Life moves on. Whether you want it to or not. Regardless of the choices you make, regardless of the people you meet, and regardless of whether you live or die. At least that’s the outlook for those who live in The Machine. Because within this mechanization of society, we’re all just cogs, and as long as we fit in and do our part, it’ll keep on running.
In The Machine by Ben Jelter you follow Girt on his journey through a hierarchical populace where corruption runs rampant, and his choices determine if he lives, dies, or rises to the upper echelon of the hulking contraption he calls home. However, will we be dragged down by the Man as we strive for a better life, or will this new age retro game deliver on its ambitions?
New indie games pop up all the time, but it’s not every day that you see a brand new game being released for a retro console. Well, it’s probably more common now than it ever has been, but still, it makes me excited to know that there’s still potential left in those old electronics that bring back so much childhood nostalgia. Especially consoles like the Game Boy.
So when I caught wind of The Machine, and its darker off-beat narrative, I knew I needed to check it out. It seemed like a game that you wouldn’t typically find on something like the Game Boy, which was more often than not, geared more towards children. That and without the restrictions of it having to be “Nintendo-ized”, meant there was tons of potential for something truly unique. And that more than anything had me excited!
Since we only have access to the pre-release build of the game, we aren’t able to comment on its performance if played on real hardware, but it always impresses me what developers are able to do both visually and mechanically in Game Boy games. And The Machine is no exception! Although the character designs are a bit wonky, and their animations are a bit simplistic with only having a max of 2 frames of animation, the environments themselves are quite impressive. With a ton of attention to detail and even features animated tile sets. Add in some unnerving giant organs pulsating in the middle of each area’s central hub, and you can’t help but want to explore every nook and cranny of this dystopian world. That is if you can stand the game’s repetitive, and slightly grating soundtrack long enough to do so. I do however very much appreciate the full screen, and animated cutscenes that occasionally accompany various story sequences, as well as the off-beat yet concise writing.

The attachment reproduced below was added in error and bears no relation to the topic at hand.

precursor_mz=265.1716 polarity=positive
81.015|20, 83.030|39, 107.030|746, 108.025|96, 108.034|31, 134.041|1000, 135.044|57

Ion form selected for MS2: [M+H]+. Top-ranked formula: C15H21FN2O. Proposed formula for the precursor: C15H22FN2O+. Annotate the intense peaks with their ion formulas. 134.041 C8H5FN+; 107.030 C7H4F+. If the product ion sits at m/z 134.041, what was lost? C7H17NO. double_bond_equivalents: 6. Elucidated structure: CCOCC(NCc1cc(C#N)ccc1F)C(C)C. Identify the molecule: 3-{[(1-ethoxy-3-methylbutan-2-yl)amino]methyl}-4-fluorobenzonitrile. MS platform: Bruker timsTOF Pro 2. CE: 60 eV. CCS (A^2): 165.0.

The game itself is rather simple, with you primarily exploring each tier of The Machine, speaking to its residents, uncovering hints that will help you on subsequent playthroughs, and attaining a multitude of jobs that’ll have you completing an array of simple tasks. All of which will eventually, depending on your choices, lead you down a variety of narrative paths resulting in either good, or for the most part bad, endings. One thing that truly stands out however, is the unique assortment of dialogue paths you can go down. Making each playthrough, although they have similarities, feel distinct. Especially if you make wildly different choices like becoming a dirty cop, or by passing the aptitude test and becoming a secret government agent!
The narrative and slightly bizarre premise definitely keeps you wanting more, but my absolute favorite part of the game are the myriads of fun little mini-games that you’ll often find yourself playing while completing your objectives. Like a shooting range while training to be a police officer, or even visiting the local arcade to play a crane game for prizes. I always appreciate things like that in games, and The Machine offers more than enough of them to keep me satisfied.
With The Machine being built for the Game Boy, as well as it potentially changing before its full release, it’s sometimes difficult to separate the limitations of the game, from the limitations of the console. Making it a challenge to judge what should or could be improved. I mean, the Game Boy was a monochrome 8bit piece of electronics, so it wasn’t very powerful and developers had to get very creative to make their games look and feel bigger than you’d think possible.
That said, the core foundation of The Machine feels solid, and the engine used to build it makes this contemporary retro game feel modern! That includes its dialogue system, its ability to autosave, and the fact that subsequent playthroughs are seamless and don’t require you to reload or enter a password. Something that seems out of the realm of what you’d think a Game Boy game could do!
Taking all of that into account, I do wonder why the Game Boy. I mean The Machine doesn’t feel uniquely Game Boy-esque, outside of it using sprites, a monochrome palette, and four channel chiptunes. And removing the limitations of the hardware would mean you would have more flexibility to expand upon the universe of The Machine, its narrative, and all of the interesting little quirks that make it great! However, I can’t really argue the aesthetic choice of building a Game Boy game, and the fact that you ACTUALLY made a Game Boy game. That by itself makes it stand out. I guess what I’m saying is that The Machine is a cool game, and making it more accessible to those who would want to play it, would only be a good thing!
The Machine was truly a unique experience from top to bottom, and it’s always amazing to see new development for consoles that bring me back to my childhood. With a dark story, impressive design, and philosophies not often found on this classic piece of hardware, we think that it would be a standout addition to any Game Boy enthusiasts collection!
If you’re interested in checking out The Machine for yourself, then keep an eye on the Incube8 Games website for more information on its release, pricing, and availability!